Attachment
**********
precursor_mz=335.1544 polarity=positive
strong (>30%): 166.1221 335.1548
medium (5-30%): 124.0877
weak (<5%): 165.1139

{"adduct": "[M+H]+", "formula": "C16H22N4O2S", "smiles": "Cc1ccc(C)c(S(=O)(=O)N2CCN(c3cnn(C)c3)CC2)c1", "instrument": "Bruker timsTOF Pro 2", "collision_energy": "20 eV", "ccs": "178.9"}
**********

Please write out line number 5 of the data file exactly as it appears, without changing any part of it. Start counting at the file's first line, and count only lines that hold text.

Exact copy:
{"adduct": "[M+H]+", "formula": "C16H22N4O2S", "smiles": "Cc1ccc(C)c(S(=O)(=O)N2CCN(c3cnn(C)c3)CC2)c1", "instrument": "Bruker timsTOF Pro 2", "collision_energy": "20 eV", "ccs": "178.9"}